The Figure of merit (ZT), is defined as S2σT/κ, where S is the Seebeck coefficient, σ is the electrical conductivity, and κ is the thermal conductivity, including both from electrons (κe) and lattice vibrations (phonons, κL) as heat carriers at a thermodynamic temperature, T. The optimization of these three parameters (S, σ, κ) to achieve high ZT has become the key challenge due to their interdependence [1]. They are all strongly dependent on the material’s electronic structure and carrier concentration. Several researchers have attempted to increase ZT by lowering κ and increasing σ. Zhao et al. [2] achieved dual control of phonon- and electron-transport properties by embedding nanoparticles of a soft magnetic material in a thermoelectric matrix and thereby improved the thermoelectric performance of the resulting nanocomposites. Pei el al. [3] found that PbTe with nanoscale Ag2Te precipitates and La doping had a low lattice thermal conductivity κ. In the work of Johnsen et al. [4]the nanostructuring in (PbS)1–x(PbTe)x samples led to substantial decreases in lattice thermal conductivity relative to pristine PbS. Gahtori et al. [5] reported a ZTof 2.1 at 973 K in Cu2Se with different nanoscale dimensional defect features, in which the low thermal conductivity origined from the enhanced low-to-high wavelength phonon scattering by different kinds of defects. Ahmad et al.[6] reported a ZT of 1.81 at 1100 K in p-type SiGe alloys since YSi2 nanoinclusions formed coherent inter-faces with SiGe matrix and facilitated reduction in the grainsize of SiGe, which greatly reduced the thermal conductivity κ. In addition, other researchers conducted a lot of research in reducing the thermal conductivity in the systems of grapheme [7], [8]. The electrical properties can be tuned as well to enhance the thermoelectric properties. The electrical conductivity can usually be increased by enhancing the electron mobility or altering the electronic structures. Nanostructur- ing can enhance the density of states near Fermi level via quantum confinement, and therefore, increase the thermo- power, which provides a way to decouple the thermopower and electrical conductivity [9]. For example, Ginting et al. [10]synthesized composites with nano-inclusions of n- type (PbTe0.93 – xSe0.07Clx)0.93(PbS)0.07 while the composites with nano-inclusions enhanced the Seebeck coefficient in a dilute Cl-doped compound and led to a ZT of 1.52 at 700 K. Li et al. [11] synthesized SnTe particles with controlled sizes from micro-scale to nano-scale and found that the ZT of the specimen using 165-nm-sized nano- particles was about 2.3 times that of the SnTe bulk samples due to the enhanced phonon scattering. Reference. [1] J. Wu, Y. Chen, J. Wu, and K. Hippalgaonkar, “Perspectives on Thermoelectricity in Layered and 2D Materials,” vol. 1800248, pp. 1–18, 2018. [2] W. Zhao et al., “Superparamagnetic enhancement of thermoelectric performance,” Nature, vol. 549, no. 7671, pp. 247–251, 2017. [3] Y. Pei, J. Lensch-Falk, E. S. Toberer, D. L. Medlin, and G. J. Snyder, “High thermoelectric performance in PbTe due to large nanoscale Ag 2Te precipitates and la doping,” Adv. Funct. Mater., vol. 21, no. 2, pp. 241–249, 2011. [4] S. Johnsen et al., “supporting information of Nanostructures boost the thermoelectric performance of PbS.,” J. Am. Chem. Soc., vol. 133, no. 10, pp. 3460–70, 2011. [5] B. Gahtori et al., “Giant enhancement in thermoelectric performance of copper selenide by incorporation of different nanoscale dimensional defect features,” Nano Energy, vol. 13, pp. 36–46, 2015. [6] S. Ahmad et al., “Boosting thermoelectric performance of p-type SiGe alloys through in-situ metallic YSi2 nanoinclusions,” Nano Energy, vol. 27, pp. 282–297, 2016. [7] G. H. Kim, D. H. Hwang, and S. I. Woo, “Thermoelectric properties of nanocomposite thin films prepared with poly(3,4-ethylenedioxythiophene) poly(styrenesulfonate) and graphene,” Phys. Chem. Chem. Phys., vol. 14, no. 10, pp. 3530–3536, 2012. [8] H. Sevinçli, C. Sevik, T. Çain, and G. Cuniberti, “A bottom-up route to enhance thermoelectric figures of merit in graphene nanoribbons,” Sci. Rep., vol. 3, pp. 1–6, 2013. [9] Z. G. Chen, G. Hana, L. Yanga, L. Cheng, and J. Zou, “Nanostructured thermoelectric materials: Current research and future challenge,” Prog. Nat. Sci. Mater. Int., vol. 22, no. 6, pp. 535–549, 2012. [10] D. Ginting et al., “High thermoelectric performance due to nano-inclusions and randomly distributed interface potentials in N-type (PbTe0.93-:XSe0.07Clx)0.93(PbS)0.07composites,” J. Mater. Chem. A, vol. 5, no. 26, pp. 13535–13543, 2017. [11] Z. Li et al., “Systhesizing SnTe nanocrystals leading to thermoelectric performance enhancement via an ultra-fast microwave hydrothermal method,” Nano Energy, vol. 28, pp. 78–86, 2016.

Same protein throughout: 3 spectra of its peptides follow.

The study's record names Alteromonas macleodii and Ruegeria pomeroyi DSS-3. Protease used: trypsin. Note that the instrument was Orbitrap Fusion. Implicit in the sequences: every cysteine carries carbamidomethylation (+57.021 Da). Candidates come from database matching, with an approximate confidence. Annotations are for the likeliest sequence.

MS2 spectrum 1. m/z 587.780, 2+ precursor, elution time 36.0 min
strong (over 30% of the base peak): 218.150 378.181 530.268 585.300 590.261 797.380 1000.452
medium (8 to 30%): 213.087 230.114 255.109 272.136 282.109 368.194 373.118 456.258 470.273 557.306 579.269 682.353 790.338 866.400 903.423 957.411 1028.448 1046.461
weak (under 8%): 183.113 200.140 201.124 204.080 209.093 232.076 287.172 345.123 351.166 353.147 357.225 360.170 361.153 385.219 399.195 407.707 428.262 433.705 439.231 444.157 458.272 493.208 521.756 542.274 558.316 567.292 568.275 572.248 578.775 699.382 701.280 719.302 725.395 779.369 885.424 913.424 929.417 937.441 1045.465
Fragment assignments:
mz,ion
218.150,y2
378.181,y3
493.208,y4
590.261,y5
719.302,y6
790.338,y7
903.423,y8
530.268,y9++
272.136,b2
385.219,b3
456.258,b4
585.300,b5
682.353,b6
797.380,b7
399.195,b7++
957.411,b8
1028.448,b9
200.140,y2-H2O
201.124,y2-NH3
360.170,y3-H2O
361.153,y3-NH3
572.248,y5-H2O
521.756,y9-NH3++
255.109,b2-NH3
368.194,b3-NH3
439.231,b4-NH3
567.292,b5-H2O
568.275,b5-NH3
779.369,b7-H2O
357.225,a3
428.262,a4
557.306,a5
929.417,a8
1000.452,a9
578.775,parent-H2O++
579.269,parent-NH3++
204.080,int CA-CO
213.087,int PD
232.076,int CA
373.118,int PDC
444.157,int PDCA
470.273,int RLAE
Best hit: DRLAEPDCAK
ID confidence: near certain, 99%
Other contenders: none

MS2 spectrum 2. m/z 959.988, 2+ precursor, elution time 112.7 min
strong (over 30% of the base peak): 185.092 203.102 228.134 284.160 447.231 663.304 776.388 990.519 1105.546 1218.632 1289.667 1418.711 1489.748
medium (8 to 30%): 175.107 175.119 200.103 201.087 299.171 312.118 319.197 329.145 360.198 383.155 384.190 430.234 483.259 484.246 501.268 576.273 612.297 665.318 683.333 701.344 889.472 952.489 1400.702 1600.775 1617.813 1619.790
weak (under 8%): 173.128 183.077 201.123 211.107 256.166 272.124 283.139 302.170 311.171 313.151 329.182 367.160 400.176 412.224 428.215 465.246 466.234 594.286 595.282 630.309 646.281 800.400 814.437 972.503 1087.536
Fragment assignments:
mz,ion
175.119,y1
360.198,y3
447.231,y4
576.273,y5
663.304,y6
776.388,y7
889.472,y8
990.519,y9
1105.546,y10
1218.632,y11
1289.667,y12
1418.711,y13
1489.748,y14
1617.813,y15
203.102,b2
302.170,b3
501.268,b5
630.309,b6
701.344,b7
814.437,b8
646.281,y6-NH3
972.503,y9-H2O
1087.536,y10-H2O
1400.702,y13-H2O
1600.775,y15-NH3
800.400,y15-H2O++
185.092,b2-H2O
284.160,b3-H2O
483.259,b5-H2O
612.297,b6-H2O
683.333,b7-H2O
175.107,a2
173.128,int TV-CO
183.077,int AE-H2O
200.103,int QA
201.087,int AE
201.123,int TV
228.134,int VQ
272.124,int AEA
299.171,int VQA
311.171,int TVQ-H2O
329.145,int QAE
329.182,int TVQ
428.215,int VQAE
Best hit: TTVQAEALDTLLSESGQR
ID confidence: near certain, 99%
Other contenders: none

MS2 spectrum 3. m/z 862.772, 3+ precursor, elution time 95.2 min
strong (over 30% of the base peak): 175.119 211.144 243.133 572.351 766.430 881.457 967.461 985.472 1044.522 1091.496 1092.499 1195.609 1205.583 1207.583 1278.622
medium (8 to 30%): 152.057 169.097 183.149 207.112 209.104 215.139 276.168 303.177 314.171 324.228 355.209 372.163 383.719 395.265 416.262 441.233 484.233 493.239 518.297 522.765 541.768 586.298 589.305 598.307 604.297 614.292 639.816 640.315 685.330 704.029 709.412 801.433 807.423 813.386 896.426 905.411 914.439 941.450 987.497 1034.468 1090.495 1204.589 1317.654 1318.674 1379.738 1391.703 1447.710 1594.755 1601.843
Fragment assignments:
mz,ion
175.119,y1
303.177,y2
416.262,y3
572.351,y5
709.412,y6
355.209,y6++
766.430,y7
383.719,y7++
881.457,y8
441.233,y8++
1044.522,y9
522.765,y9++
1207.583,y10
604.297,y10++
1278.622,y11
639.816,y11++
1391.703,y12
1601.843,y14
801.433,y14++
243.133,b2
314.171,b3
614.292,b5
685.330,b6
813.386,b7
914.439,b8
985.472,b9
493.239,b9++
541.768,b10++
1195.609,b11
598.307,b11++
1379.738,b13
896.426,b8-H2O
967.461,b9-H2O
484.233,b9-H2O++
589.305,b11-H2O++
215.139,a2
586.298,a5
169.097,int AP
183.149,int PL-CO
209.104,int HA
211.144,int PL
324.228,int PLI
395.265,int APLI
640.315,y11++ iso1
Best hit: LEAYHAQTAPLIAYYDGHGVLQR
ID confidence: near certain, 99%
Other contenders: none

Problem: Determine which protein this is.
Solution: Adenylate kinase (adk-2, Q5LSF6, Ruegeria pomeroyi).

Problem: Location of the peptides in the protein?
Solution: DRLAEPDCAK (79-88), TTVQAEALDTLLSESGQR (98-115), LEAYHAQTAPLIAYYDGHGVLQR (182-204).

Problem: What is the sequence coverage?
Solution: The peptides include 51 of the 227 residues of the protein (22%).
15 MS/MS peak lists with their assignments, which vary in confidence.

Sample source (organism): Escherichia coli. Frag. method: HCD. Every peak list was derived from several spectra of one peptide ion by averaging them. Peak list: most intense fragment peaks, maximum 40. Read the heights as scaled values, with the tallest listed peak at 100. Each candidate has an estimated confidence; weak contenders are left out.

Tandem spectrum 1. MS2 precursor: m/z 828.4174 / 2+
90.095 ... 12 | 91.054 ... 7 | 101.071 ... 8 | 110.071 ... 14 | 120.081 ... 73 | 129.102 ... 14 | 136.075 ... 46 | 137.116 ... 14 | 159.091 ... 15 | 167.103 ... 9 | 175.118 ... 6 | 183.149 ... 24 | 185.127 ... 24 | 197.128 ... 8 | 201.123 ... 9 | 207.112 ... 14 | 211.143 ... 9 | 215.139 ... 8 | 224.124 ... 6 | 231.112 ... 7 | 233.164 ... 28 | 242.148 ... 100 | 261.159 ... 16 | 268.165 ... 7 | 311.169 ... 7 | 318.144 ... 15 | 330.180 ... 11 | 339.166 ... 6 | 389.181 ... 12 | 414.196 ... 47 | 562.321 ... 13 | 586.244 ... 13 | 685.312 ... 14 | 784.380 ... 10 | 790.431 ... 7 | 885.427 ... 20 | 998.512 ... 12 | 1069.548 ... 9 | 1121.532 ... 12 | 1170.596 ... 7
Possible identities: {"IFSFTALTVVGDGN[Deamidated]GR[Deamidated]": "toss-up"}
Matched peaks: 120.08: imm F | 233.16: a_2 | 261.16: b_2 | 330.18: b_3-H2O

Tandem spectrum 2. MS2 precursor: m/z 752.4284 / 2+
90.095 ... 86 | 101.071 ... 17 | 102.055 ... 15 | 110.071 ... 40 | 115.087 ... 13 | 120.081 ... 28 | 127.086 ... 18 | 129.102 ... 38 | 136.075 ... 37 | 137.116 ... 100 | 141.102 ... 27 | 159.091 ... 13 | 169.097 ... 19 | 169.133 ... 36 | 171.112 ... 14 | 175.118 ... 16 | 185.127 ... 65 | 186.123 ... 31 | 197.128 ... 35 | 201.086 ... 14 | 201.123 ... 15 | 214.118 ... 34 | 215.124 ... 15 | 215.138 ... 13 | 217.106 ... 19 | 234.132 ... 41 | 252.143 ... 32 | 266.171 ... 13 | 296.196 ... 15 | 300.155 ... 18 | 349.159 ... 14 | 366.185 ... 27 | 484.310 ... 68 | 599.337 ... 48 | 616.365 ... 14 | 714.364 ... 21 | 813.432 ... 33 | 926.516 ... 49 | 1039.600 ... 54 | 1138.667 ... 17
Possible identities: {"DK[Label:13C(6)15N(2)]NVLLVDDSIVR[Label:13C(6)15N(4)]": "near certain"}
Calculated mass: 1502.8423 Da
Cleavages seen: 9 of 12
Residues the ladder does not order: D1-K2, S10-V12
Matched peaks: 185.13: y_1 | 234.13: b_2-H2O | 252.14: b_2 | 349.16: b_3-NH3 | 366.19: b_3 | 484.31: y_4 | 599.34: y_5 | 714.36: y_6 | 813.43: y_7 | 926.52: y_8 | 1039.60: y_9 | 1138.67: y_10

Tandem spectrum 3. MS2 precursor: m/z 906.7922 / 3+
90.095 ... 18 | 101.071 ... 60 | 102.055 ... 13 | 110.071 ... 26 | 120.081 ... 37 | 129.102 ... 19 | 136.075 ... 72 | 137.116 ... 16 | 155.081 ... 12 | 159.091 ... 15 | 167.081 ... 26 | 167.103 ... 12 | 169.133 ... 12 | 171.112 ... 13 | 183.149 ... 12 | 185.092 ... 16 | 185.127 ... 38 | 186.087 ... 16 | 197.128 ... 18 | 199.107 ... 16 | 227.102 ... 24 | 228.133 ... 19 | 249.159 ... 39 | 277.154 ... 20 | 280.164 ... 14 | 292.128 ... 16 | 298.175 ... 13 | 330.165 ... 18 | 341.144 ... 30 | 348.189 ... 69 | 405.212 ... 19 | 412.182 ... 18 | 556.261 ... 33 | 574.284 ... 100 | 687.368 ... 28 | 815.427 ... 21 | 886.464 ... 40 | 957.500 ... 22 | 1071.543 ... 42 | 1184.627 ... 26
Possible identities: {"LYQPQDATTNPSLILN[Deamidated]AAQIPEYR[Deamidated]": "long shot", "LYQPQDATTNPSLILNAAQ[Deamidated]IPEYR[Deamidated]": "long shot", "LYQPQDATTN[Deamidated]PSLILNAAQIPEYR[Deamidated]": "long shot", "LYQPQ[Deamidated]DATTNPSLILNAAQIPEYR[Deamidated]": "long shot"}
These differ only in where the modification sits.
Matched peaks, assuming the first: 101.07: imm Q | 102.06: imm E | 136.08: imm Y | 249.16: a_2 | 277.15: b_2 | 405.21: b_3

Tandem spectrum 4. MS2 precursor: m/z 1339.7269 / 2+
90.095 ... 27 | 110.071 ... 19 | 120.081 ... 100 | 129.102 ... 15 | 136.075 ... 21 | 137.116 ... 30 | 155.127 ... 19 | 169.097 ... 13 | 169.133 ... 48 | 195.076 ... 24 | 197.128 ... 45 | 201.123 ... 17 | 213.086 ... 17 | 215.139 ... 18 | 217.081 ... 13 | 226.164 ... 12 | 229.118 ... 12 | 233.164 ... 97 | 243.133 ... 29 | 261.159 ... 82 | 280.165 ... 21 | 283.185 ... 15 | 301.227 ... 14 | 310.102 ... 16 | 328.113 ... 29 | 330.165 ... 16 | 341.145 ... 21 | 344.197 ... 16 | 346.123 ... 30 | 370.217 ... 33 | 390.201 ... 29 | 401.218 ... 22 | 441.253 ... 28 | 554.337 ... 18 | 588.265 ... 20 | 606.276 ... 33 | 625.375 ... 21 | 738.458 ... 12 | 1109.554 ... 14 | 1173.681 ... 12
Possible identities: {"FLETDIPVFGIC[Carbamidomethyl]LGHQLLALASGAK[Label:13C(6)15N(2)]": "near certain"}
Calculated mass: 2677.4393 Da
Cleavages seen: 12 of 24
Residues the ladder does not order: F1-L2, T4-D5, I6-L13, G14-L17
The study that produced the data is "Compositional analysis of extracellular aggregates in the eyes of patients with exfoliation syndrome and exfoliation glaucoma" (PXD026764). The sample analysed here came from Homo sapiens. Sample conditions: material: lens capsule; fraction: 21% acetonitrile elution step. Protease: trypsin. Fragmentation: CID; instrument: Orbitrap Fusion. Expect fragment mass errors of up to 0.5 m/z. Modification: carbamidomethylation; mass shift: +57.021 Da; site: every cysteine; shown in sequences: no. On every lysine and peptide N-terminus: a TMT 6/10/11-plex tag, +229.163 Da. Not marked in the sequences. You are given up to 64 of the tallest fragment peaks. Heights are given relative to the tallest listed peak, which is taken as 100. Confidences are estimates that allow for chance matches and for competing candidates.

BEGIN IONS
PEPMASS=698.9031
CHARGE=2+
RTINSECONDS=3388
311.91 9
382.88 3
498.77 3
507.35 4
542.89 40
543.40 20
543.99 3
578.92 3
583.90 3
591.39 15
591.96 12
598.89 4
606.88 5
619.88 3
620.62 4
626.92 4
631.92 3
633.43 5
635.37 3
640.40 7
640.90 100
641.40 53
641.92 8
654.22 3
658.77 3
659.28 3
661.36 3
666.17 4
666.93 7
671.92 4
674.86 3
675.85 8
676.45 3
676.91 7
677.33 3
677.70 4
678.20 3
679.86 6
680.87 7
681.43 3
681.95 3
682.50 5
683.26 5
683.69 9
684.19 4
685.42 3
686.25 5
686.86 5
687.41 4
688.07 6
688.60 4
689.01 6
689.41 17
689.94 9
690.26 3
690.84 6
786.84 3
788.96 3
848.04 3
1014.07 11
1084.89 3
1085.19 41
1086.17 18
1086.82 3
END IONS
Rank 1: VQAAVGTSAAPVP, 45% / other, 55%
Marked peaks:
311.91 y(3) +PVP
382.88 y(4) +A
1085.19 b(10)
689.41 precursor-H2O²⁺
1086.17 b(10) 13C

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Good stuff. Would use again.